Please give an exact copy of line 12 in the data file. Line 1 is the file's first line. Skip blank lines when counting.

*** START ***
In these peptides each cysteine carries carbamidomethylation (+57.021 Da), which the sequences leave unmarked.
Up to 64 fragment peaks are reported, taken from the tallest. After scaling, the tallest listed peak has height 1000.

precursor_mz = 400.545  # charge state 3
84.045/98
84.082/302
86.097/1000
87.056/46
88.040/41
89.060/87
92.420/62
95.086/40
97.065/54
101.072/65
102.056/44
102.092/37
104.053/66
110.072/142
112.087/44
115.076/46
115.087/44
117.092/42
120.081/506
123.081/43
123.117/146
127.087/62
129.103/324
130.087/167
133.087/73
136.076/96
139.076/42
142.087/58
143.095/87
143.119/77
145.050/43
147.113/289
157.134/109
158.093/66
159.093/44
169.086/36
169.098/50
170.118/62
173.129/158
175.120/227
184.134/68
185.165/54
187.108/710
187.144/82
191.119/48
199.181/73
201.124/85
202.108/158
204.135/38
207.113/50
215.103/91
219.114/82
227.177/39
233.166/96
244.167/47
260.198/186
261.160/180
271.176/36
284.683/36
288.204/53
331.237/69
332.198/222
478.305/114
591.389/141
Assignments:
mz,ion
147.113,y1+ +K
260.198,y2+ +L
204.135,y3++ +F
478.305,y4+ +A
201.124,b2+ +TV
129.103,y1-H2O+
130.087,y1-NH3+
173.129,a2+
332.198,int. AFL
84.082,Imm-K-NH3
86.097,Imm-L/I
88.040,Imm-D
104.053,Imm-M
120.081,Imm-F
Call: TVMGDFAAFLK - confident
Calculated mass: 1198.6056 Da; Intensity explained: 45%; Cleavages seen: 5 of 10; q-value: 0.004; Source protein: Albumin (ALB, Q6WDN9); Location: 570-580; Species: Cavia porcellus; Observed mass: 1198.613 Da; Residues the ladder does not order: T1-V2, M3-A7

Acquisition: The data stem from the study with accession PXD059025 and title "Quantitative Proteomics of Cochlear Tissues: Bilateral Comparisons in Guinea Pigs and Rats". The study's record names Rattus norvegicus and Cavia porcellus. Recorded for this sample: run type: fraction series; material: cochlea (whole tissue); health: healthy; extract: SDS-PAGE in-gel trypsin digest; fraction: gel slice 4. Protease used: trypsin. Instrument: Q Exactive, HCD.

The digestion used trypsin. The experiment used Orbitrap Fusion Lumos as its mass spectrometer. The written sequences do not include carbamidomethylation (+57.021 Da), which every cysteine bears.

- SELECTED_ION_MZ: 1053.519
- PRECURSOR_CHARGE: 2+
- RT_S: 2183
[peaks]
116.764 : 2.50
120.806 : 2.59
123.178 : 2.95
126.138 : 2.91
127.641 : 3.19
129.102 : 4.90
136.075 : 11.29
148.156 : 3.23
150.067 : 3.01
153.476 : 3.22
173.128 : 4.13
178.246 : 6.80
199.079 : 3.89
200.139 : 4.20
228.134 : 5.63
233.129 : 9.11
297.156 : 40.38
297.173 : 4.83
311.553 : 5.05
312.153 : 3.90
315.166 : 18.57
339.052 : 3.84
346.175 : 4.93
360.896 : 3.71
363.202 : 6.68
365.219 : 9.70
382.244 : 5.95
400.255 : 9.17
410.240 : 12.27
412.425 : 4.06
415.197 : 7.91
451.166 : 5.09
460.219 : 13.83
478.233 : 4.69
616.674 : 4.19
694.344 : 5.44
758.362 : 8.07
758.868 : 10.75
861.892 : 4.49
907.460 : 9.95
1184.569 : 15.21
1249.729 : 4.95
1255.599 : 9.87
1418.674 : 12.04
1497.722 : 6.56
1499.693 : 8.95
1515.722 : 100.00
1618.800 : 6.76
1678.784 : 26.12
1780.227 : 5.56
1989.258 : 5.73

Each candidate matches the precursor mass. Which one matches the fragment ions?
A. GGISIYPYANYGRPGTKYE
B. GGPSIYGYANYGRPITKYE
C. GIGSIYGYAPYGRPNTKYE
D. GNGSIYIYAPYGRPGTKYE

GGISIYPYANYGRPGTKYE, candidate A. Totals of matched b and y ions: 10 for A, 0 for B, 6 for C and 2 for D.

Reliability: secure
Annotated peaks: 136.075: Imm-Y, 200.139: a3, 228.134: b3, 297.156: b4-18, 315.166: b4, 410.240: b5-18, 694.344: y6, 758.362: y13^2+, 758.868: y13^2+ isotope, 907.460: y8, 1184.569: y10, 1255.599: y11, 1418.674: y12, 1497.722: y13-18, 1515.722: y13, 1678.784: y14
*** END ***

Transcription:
97.065/54